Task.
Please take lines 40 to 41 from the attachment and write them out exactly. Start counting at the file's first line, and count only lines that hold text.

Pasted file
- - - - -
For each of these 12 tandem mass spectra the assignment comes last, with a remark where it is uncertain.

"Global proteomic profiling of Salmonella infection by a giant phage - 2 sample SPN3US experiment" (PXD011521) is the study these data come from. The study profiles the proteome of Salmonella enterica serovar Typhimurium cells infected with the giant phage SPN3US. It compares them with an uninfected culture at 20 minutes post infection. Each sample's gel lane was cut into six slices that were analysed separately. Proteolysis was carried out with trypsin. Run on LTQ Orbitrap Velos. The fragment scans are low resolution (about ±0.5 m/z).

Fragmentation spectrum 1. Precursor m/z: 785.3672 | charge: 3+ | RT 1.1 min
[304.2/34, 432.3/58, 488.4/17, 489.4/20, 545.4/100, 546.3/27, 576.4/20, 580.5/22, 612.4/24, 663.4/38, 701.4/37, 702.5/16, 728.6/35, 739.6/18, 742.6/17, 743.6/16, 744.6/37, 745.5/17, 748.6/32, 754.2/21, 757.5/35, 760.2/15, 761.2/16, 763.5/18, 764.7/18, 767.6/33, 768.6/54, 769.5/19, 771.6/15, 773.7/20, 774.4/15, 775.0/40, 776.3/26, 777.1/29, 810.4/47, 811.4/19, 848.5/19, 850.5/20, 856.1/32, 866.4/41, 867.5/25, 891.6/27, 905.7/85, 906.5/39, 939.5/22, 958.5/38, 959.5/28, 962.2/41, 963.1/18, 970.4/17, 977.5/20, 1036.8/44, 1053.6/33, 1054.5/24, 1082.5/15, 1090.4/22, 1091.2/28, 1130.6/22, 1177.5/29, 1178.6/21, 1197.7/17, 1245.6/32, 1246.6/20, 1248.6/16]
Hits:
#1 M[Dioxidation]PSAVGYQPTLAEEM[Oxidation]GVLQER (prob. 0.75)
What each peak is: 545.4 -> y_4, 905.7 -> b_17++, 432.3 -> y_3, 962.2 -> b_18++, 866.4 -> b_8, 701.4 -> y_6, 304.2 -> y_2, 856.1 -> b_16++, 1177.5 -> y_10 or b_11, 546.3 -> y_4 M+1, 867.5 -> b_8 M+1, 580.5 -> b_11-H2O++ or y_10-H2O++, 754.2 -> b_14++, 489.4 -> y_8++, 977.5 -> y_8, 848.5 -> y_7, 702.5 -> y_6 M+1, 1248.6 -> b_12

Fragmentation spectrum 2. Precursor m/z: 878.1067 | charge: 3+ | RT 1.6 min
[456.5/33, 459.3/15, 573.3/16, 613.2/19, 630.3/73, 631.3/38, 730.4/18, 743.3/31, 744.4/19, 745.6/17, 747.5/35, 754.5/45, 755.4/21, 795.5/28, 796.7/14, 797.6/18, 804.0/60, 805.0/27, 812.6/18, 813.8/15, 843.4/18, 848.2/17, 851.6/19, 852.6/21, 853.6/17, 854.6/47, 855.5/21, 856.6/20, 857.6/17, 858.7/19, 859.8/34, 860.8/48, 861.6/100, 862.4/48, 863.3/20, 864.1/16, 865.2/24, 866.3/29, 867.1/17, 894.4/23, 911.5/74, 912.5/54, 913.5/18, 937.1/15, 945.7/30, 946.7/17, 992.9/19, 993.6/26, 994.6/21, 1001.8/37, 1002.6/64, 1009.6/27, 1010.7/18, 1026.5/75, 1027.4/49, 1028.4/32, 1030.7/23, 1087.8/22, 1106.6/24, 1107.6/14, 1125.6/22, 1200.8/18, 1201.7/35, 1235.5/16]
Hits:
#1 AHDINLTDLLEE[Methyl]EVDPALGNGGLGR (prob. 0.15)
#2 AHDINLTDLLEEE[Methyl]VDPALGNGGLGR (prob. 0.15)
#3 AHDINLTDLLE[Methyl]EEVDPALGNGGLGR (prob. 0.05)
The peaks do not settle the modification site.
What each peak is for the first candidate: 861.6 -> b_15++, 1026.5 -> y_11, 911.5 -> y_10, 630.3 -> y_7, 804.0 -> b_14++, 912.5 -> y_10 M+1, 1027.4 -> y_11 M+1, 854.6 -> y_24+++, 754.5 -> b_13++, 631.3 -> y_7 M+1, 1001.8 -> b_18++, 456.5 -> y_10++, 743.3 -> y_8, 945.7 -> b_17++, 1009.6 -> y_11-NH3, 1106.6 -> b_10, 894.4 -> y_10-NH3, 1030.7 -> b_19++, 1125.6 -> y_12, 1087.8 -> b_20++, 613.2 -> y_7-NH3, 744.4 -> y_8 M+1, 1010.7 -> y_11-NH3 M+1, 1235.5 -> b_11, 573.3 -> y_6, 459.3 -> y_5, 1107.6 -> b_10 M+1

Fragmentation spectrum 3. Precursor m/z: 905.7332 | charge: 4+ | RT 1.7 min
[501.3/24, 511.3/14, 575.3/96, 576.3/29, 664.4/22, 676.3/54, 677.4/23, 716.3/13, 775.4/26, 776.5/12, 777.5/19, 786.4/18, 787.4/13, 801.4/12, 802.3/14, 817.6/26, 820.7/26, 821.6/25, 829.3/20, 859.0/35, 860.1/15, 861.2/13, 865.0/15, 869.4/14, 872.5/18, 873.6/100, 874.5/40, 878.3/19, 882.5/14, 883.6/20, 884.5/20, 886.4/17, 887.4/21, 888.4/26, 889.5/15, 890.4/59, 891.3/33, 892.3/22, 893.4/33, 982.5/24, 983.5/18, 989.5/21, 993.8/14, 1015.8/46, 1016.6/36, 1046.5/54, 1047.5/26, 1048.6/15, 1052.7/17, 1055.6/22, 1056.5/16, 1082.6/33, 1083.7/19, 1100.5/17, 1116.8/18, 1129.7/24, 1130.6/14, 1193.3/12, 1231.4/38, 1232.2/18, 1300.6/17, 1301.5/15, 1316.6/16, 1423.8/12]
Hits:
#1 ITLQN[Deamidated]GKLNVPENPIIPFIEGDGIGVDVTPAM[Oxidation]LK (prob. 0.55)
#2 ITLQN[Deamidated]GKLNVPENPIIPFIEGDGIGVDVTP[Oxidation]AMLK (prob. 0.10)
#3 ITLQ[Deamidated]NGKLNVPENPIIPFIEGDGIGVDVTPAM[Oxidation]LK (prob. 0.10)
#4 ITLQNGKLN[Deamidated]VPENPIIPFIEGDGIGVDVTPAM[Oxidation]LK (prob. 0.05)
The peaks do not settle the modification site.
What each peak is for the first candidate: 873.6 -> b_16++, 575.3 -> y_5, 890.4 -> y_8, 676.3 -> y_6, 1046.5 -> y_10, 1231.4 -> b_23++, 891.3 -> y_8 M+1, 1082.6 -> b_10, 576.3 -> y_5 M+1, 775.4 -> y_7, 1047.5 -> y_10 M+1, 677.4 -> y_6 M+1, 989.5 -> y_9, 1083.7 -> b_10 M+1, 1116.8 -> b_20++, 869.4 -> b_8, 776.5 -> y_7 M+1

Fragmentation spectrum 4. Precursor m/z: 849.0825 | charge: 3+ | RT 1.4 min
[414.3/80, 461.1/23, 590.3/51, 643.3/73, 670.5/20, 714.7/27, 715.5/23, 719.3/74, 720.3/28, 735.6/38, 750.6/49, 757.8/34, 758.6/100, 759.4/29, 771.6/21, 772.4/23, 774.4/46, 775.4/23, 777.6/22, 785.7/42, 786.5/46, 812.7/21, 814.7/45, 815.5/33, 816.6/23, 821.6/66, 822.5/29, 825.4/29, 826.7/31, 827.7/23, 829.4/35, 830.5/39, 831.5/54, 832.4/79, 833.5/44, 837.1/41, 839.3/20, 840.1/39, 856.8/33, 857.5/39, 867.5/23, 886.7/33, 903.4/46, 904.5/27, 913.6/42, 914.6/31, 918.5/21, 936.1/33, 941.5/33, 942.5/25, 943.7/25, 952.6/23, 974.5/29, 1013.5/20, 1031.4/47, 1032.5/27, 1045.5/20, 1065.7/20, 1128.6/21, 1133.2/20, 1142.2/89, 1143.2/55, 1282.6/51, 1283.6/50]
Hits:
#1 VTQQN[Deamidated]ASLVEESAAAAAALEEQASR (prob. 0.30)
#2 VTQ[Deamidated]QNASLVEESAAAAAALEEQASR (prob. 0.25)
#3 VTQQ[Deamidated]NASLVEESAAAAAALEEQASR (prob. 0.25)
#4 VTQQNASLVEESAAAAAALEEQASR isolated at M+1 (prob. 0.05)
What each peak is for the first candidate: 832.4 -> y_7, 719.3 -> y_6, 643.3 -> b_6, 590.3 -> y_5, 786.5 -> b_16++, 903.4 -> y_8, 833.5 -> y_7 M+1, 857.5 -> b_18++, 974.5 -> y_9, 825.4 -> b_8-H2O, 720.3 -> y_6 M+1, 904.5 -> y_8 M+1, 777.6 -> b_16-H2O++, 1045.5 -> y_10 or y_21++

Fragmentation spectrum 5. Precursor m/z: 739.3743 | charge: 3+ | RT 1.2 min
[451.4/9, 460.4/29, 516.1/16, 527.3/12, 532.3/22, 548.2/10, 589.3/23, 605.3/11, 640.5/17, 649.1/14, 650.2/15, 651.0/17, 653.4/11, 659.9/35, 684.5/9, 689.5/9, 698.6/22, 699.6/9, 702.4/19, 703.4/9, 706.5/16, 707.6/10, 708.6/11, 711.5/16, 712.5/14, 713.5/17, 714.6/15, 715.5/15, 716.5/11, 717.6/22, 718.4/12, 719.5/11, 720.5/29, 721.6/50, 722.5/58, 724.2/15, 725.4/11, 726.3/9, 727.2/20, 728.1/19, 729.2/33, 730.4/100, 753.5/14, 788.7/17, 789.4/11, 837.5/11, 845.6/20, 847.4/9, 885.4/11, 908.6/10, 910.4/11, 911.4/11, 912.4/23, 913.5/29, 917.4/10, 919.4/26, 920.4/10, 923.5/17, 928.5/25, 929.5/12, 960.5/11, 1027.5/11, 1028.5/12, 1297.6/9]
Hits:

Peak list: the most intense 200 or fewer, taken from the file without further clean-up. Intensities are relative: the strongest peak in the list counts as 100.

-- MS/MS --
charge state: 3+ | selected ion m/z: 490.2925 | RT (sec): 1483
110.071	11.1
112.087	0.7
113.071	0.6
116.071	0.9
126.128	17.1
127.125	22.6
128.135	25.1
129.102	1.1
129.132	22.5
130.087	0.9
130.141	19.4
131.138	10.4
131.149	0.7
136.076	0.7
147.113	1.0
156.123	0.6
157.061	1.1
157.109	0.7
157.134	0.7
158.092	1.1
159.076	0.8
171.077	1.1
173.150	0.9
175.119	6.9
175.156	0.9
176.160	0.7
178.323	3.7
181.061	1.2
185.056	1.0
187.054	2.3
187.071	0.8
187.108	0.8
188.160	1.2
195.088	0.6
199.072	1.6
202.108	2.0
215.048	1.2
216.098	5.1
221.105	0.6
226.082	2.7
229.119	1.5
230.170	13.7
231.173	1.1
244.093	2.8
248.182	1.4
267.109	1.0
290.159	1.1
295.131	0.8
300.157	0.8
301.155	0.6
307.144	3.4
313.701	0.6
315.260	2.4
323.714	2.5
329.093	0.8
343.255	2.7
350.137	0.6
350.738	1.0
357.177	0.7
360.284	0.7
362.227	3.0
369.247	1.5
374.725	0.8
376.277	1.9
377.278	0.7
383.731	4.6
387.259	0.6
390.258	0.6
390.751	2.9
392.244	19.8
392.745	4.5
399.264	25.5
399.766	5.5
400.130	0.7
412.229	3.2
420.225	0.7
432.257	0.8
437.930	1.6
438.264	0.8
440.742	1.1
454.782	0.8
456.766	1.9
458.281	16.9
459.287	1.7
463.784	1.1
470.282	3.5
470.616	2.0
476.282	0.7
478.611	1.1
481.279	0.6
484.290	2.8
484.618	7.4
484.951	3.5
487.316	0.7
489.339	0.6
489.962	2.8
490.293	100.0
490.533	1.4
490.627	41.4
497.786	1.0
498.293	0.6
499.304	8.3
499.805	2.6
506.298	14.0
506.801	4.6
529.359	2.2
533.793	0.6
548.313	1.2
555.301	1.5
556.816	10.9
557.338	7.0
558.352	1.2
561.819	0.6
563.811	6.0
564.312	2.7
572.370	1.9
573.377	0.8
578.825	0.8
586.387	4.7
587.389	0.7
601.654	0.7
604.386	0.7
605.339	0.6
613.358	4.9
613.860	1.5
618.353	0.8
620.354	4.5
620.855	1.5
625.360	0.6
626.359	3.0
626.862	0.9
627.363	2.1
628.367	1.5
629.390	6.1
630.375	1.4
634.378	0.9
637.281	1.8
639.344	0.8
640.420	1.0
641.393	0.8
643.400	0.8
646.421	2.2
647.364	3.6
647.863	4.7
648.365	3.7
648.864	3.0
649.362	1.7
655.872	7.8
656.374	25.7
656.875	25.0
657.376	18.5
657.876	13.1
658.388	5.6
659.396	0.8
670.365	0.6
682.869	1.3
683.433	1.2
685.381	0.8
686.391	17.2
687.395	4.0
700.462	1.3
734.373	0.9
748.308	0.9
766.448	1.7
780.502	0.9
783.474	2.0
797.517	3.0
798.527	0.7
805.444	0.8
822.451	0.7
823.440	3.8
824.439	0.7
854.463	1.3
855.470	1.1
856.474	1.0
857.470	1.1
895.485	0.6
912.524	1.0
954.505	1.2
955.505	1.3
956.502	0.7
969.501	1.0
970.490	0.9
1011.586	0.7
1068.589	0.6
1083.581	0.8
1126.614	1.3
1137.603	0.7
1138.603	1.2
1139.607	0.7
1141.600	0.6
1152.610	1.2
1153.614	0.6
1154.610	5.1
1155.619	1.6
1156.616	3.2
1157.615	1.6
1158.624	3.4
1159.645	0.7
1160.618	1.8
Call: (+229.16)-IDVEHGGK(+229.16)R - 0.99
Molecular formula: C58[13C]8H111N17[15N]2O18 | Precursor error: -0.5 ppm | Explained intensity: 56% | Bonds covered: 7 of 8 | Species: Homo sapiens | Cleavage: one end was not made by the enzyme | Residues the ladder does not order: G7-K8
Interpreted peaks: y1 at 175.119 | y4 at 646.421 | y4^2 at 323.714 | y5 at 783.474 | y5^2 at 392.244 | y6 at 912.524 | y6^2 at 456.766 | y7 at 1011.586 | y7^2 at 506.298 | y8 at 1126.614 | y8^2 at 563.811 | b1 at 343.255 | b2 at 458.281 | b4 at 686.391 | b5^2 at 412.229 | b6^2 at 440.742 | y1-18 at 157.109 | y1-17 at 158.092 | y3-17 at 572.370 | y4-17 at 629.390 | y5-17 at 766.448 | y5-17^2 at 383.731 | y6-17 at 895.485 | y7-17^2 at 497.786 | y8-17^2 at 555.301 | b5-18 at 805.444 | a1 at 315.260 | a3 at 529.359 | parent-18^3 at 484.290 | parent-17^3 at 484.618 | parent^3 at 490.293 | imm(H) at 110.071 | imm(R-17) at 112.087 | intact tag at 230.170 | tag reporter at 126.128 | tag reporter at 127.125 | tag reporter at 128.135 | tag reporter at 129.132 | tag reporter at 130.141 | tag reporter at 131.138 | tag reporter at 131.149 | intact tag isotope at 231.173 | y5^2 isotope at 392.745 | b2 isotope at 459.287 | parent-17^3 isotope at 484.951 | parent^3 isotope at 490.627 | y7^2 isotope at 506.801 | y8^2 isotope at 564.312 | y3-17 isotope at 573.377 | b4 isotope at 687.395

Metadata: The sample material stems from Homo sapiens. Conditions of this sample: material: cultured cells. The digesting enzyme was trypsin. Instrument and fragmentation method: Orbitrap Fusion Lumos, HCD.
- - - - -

112.087	0.7
113.071	0.6